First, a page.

Understanding Copyright at UNB

Leanne Wells


As a student at the University of New Brunswick (UNB), you will inevitably find yourself using and producing materials governed by copyright laws. Once you graduate and begin working as a professional, you’ll also need to be aware of the rules surrounding copyright.

What Is Copyright?

Essentially copyright gives the creator of an original work (e.g., a book, article, manual, graph, music, video/ DVD, photograph, painting, software, databases, websites) legal rights to the work usually for a limited period of time. In Canada, copyright is governed by the Canadian Copyright Act.

Keep in mind that ideas are not protected by copyright; it is their fixed expression that is protected. An example of fixed expression can be as formal as a published document or as simple as a recording of an interview. More specifically, copyright belongs to the individual who fixed the material in its physical format.

Do copyrighted works need to be registered? No, protection is automatic as soon as the work is “fixed,” although registering copyright with the Canadian Intellectual Property Office is an additional layer of protection.

Does the work need to be branded with the copyright symbol ? Not in Canada but the symbol does help to indicate that the work is protected.

Who Owns Copyright @ UNB?

It’s important to take time to think about how copyright applies to you at UNB.

As a student, you own the copyright for your own original work. The rights granted to you as copyright owner are the sole right to produce or reproduce, perform in public, and publish a work for the first time.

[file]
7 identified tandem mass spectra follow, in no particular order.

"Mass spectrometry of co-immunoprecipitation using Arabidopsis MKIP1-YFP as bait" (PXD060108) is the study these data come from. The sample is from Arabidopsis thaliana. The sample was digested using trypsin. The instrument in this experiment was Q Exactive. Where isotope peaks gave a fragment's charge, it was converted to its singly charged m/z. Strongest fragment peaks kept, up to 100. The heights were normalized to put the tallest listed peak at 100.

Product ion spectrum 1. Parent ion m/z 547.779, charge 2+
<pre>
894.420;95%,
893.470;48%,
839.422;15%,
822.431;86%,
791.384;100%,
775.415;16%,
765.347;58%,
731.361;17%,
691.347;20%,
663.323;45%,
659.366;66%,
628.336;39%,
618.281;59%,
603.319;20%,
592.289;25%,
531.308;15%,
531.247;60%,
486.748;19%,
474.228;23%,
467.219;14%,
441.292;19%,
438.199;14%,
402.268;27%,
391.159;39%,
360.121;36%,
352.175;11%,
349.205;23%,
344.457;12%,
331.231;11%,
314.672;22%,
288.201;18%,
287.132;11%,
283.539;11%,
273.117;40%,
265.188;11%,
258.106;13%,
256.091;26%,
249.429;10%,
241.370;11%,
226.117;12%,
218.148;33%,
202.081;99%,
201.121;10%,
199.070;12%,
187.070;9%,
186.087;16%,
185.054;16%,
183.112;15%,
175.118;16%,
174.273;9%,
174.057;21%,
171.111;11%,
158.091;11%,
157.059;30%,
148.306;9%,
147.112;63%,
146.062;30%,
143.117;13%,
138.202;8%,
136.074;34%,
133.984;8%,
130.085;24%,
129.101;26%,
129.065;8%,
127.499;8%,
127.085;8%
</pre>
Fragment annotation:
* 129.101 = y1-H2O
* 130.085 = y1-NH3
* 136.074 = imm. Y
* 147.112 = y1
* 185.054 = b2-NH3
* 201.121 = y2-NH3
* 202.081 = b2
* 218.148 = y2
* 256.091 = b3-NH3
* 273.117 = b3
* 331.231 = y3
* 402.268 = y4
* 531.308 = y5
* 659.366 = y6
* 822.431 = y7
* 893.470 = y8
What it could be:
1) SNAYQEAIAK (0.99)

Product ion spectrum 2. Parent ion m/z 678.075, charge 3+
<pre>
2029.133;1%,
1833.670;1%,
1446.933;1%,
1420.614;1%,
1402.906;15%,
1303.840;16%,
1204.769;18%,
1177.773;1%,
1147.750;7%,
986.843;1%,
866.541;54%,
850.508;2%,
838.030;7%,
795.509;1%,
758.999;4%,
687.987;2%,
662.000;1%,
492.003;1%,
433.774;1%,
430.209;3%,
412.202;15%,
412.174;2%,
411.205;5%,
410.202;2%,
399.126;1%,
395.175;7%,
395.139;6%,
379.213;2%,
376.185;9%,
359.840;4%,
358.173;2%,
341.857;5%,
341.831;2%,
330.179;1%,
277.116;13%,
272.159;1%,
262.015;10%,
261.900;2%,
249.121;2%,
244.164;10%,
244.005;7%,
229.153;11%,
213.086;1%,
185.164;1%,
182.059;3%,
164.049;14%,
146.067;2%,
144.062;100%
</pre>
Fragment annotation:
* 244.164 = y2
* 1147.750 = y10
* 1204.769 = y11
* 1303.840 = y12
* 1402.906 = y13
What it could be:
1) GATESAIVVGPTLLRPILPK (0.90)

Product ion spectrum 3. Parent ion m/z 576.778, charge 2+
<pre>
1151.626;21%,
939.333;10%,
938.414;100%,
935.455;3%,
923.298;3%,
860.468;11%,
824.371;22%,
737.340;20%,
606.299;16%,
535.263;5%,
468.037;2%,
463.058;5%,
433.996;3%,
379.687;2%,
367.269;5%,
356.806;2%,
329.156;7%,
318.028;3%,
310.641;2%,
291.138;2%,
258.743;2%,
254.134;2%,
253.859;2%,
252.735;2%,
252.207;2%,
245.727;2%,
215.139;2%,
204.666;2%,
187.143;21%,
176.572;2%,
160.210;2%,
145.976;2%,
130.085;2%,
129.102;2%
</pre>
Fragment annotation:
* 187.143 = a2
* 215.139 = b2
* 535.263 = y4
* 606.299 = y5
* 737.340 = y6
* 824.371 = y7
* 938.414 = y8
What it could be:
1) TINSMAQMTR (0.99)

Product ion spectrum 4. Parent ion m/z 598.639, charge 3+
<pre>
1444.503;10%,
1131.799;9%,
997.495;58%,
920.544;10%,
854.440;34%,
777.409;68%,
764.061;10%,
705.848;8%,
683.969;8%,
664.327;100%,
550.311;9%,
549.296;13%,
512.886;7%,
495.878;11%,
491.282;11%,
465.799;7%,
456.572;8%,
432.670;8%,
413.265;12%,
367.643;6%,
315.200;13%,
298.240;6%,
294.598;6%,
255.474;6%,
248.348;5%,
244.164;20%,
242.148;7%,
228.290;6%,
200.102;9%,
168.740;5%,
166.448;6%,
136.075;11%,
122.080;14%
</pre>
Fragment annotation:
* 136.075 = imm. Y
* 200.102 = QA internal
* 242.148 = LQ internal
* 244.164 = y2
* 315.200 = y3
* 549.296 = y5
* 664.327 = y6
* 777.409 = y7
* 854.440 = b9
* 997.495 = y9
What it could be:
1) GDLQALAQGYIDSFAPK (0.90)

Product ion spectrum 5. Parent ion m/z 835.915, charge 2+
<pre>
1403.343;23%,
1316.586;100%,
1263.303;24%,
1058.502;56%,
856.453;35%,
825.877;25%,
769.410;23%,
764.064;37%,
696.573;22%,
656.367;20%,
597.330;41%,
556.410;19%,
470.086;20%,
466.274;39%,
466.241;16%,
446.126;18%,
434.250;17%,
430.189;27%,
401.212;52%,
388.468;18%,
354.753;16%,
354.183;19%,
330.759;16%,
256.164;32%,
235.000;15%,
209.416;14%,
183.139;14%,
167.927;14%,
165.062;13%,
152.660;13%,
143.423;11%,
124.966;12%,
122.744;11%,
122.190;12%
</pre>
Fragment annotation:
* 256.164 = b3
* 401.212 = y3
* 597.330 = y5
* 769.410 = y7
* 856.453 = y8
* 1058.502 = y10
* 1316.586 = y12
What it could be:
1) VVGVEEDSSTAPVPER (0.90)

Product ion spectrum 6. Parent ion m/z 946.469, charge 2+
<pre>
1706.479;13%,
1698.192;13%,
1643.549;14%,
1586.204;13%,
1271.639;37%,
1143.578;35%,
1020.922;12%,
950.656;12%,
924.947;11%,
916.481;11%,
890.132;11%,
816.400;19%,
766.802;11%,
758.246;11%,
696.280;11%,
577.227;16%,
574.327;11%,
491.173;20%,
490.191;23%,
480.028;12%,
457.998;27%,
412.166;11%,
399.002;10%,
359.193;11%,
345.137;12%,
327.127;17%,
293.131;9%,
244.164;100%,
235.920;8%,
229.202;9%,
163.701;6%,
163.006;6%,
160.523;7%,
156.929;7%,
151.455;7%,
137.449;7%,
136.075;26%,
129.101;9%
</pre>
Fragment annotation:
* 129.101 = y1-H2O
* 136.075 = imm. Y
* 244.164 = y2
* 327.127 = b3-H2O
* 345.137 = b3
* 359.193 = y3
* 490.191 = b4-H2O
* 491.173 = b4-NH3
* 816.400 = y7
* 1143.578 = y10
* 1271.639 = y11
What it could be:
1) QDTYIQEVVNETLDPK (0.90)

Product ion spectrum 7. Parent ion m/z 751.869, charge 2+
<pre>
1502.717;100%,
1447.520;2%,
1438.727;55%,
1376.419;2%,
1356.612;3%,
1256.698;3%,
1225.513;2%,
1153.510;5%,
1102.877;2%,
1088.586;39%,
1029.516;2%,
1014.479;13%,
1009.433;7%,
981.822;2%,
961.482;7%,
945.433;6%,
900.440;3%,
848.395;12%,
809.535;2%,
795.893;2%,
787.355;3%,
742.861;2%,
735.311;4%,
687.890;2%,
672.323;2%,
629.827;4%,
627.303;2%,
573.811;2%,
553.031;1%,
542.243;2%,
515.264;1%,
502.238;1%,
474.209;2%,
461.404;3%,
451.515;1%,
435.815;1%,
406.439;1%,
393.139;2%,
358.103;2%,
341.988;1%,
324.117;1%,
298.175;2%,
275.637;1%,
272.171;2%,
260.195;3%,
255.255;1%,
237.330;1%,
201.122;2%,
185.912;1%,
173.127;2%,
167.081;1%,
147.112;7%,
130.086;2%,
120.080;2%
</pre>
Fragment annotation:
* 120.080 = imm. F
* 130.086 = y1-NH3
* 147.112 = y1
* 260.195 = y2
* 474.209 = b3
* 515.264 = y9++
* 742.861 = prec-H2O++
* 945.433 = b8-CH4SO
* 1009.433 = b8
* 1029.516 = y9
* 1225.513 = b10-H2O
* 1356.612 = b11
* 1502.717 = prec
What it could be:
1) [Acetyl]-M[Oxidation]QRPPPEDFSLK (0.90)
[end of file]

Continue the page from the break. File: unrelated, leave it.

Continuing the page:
Copyright isn’t always easy to discern in the academic environment. While it seems logical to assume that professors and researchers own the copyright of their own scholarly research and works created in the course of their teaching and research, once their work appears in an academic publication, the rights are often transferred to the publisher. In some cases the creator must ask the publishing journal for permission to make copies of the final version.

Fair Dealing

Under the Canadian Copyright Act, universities are included under the guidelines of fair dealing, which permits the use of short excerpts of copyrighted works for the purposes of research, private study, education, parody or satire, criticism or review, and news reporting.

This enables professors to provide short excerpts of copyrighted content to students via handout, e-mail communication, D2L, lecture presentation, and classroom display. Specific examples of short excerpts include:

  • a copy of an article from a scientific, technical, or scholarly periodical;
  • a newspaper article;
  • an entry from an encyclopedia, annotated bibliography, or similar reference material;
  • a short story, play, poem, or essay from a publication containing other works.
Photo credit: Giulia Forsythe: Follow
Fair Dealing. (CC BY-NC-SA 2.0) https://flic.kr/p/dRkXwP

Copyright Assistance @ UNB

UNB Libraries Copyright@ UNB outlines your rights and obligations regarding copyright in the context of academic writing and publishing at the University of New Brunswick. If you have questions about copyright, or you’d like to learn more about how copyright applies to you, please visit its website.

Screenshot of the Copyright at UNB website.

Self Check

Congratulations on making it this far through Module 2! Well Done!


Icon for the Creative Commons Attribution 4.0 International License

Business Information Skills Certificate (BISC): Research Guide Copyright © 2023 by Leanne Wells is licensed under a Creative Commons Attribution 4.0 International License, except where otherwise noted.

Share This Book